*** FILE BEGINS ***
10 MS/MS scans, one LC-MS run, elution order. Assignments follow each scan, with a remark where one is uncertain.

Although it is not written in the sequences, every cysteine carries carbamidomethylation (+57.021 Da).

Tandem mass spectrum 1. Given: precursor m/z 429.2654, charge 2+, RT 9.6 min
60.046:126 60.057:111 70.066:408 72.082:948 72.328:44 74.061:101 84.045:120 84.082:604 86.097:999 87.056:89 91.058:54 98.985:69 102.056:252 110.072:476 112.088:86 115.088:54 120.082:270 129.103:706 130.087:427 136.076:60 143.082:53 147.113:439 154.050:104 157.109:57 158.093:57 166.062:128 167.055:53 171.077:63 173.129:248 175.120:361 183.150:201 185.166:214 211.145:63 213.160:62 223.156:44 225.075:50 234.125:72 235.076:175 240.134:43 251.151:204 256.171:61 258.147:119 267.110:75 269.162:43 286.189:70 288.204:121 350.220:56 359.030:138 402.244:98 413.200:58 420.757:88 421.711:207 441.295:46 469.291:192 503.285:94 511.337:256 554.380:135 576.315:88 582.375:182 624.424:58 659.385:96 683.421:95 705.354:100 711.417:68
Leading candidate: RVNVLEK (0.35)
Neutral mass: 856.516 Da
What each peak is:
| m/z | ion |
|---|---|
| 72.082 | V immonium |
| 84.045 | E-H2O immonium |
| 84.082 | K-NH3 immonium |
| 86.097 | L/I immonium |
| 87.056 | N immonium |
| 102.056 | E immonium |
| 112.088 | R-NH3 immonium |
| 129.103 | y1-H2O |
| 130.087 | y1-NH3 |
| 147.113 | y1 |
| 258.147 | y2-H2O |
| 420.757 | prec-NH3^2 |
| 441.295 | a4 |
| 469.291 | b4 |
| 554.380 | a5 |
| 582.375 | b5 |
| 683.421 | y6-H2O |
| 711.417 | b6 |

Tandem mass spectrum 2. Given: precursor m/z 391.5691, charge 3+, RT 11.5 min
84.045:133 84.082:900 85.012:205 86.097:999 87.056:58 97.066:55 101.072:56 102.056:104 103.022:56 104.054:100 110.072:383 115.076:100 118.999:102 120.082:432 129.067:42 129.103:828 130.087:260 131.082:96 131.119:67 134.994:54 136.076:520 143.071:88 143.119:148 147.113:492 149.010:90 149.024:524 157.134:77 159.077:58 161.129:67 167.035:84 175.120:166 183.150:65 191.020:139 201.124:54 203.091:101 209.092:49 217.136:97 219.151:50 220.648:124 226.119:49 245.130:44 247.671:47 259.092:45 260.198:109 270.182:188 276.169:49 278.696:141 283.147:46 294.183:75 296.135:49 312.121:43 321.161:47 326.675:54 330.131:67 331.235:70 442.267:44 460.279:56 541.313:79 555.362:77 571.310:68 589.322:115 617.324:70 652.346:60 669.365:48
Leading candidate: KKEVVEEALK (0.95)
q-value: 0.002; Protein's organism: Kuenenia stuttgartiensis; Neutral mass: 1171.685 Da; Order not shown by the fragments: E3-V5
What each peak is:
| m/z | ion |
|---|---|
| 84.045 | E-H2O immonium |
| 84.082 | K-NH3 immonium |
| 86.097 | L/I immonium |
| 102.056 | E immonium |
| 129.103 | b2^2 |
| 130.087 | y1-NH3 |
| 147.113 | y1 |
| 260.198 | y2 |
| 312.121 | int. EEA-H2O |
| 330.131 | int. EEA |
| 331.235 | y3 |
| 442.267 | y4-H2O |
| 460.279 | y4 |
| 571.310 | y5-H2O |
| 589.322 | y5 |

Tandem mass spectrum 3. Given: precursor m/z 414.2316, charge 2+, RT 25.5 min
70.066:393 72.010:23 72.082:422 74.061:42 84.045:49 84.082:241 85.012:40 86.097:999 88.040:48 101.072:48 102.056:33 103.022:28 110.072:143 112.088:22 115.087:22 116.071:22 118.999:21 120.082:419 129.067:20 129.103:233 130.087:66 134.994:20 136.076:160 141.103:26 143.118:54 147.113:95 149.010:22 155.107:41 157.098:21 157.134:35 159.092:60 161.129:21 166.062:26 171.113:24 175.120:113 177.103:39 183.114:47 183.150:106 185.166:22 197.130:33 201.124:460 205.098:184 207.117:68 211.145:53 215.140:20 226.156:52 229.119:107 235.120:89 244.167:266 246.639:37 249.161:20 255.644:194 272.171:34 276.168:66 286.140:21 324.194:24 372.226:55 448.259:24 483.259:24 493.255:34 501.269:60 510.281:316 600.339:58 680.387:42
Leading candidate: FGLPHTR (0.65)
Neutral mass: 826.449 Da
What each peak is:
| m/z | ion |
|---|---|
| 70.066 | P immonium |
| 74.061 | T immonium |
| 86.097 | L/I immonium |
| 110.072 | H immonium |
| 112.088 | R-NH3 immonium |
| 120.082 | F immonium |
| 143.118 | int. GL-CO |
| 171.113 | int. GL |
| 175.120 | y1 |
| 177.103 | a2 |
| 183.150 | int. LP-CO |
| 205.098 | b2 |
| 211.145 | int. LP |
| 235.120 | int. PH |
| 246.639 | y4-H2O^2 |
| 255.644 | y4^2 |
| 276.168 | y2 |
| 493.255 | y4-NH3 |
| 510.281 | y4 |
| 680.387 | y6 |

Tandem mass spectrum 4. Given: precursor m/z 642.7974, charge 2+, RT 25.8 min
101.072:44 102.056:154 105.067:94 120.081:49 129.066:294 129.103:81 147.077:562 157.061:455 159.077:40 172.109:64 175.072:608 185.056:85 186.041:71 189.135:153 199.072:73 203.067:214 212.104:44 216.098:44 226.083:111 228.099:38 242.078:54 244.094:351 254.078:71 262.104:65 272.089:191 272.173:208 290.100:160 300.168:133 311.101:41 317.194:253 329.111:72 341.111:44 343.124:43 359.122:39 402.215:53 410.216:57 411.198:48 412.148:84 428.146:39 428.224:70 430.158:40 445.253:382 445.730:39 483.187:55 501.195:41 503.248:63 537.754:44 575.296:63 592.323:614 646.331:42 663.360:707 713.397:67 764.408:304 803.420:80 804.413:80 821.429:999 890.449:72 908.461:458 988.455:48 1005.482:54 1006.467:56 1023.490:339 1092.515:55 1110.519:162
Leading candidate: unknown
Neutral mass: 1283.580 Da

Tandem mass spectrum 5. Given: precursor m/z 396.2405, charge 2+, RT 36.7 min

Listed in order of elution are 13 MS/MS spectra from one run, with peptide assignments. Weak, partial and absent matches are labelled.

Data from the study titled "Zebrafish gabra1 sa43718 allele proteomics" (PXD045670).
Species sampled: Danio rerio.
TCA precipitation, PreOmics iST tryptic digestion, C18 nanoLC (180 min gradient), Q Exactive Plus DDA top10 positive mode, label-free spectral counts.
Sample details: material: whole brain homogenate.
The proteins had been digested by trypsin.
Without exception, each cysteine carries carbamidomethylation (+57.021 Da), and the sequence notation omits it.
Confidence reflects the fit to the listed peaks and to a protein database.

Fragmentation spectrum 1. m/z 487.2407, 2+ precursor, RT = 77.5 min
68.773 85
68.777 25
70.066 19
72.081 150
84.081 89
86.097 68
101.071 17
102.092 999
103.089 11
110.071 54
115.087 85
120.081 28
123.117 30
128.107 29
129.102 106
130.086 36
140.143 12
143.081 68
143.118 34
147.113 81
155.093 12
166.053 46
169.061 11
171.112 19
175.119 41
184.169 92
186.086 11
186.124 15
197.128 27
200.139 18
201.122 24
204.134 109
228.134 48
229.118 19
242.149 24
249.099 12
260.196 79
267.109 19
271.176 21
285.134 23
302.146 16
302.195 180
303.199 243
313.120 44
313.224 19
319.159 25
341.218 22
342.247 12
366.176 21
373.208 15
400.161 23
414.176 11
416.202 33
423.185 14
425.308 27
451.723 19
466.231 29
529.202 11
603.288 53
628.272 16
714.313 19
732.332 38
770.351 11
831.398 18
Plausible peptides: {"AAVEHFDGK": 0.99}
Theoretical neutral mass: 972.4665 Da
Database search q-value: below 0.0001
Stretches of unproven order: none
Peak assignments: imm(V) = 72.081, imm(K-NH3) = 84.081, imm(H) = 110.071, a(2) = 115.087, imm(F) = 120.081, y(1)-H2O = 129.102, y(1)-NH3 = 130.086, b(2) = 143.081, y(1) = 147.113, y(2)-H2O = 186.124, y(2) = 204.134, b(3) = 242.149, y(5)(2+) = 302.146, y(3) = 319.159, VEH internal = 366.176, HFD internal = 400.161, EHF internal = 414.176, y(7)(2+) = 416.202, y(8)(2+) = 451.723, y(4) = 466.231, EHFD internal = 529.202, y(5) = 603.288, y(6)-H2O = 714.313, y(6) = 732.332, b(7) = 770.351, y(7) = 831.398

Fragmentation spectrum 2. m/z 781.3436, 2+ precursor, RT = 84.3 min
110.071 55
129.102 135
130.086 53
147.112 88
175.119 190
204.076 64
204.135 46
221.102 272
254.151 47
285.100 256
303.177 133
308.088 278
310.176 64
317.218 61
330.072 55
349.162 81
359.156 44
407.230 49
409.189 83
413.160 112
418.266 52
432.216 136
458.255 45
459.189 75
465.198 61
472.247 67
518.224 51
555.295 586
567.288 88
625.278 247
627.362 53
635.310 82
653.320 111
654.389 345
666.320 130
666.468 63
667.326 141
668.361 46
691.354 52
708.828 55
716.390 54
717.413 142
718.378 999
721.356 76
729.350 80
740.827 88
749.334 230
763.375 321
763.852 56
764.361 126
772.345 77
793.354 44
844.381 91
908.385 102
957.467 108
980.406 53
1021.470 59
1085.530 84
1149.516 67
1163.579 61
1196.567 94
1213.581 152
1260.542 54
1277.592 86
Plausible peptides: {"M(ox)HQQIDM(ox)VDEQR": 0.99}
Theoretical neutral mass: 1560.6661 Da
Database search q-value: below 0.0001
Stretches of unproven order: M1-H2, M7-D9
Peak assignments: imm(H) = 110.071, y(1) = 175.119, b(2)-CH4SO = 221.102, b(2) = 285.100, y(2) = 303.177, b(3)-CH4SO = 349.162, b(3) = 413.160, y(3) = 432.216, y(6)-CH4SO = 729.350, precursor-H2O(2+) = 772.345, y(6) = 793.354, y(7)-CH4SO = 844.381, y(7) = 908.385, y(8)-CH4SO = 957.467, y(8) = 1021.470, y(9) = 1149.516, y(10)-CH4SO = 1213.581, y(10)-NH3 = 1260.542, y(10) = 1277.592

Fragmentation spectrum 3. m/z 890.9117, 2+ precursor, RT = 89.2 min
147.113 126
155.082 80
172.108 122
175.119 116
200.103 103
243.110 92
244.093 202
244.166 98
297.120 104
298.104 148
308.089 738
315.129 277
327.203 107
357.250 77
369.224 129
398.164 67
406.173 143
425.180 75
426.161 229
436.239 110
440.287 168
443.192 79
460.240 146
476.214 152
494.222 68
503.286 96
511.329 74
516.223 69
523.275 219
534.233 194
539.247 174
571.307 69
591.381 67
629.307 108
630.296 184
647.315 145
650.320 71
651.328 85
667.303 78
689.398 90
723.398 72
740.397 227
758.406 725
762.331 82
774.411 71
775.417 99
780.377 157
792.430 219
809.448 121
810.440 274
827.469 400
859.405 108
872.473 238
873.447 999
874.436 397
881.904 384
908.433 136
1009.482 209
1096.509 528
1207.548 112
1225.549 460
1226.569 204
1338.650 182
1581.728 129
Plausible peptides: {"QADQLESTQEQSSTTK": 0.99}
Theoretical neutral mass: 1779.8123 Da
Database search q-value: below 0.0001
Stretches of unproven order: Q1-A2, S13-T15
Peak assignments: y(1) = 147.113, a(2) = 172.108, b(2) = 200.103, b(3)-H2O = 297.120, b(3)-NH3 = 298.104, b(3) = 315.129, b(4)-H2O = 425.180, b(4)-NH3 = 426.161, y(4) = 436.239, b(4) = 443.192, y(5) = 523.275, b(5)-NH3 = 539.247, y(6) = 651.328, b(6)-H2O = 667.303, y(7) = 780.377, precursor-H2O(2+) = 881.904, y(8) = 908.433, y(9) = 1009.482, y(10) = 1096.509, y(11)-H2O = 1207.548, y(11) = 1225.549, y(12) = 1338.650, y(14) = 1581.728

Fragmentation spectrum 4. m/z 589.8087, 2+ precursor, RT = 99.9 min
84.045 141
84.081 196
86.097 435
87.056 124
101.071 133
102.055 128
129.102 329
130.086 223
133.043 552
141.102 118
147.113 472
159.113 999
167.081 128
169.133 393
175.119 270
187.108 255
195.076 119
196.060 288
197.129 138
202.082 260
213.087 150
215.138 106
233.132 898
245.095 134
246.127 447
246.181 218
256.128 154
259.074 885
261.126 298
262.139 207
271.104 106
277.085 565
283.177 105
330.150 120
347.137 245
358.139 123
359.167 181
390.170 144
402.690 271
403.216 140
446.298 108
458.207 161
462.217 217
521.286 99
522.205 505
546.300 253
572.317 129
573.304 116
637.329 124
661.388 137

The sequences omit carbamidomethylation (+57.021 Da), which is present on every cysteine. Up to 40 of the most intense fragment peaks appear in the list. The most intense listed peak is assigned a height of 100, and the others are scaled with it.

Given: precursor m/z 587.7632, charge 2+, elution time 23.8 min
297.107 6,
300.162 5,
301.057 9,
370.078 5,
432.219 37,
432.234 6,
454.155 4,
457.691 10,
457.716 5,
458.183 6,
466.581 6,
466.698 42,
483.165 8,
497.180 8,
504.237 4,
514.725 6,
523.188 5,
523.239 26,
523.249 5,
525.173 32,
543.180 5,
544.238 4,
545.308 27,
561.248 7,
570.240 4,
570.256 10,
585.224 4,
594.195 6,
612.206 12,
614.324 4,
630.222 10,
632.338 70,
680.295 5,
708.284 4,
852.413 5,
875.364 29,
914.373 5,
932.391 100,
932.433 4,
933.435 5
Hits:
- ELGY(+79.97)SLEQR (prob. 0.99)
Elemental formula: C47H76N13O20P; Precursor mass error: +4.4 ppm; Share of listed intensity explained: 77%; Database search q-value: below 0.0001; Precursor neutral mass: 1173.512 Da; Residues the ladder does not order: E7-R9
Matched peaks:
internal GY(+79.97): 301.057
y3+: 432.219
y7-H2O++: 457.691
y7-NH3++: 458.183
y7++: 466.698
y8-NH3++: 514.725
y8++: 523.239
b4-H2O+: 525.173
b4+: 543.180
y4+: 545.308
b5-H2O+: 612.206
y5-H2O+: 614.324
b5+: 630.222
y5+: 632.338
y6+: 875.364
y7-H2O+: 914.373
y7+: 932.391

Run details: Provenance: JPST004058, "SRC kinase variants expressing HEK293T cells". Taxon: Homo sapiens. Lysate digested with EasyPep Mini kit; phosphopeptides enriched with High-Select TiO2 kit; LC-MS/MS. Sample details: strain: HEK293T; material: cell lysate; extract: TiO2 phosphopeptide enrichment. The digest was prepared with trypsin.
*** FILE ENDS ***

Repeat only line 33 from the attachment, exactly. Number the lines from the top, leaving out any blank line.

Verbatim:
| m/z | ion |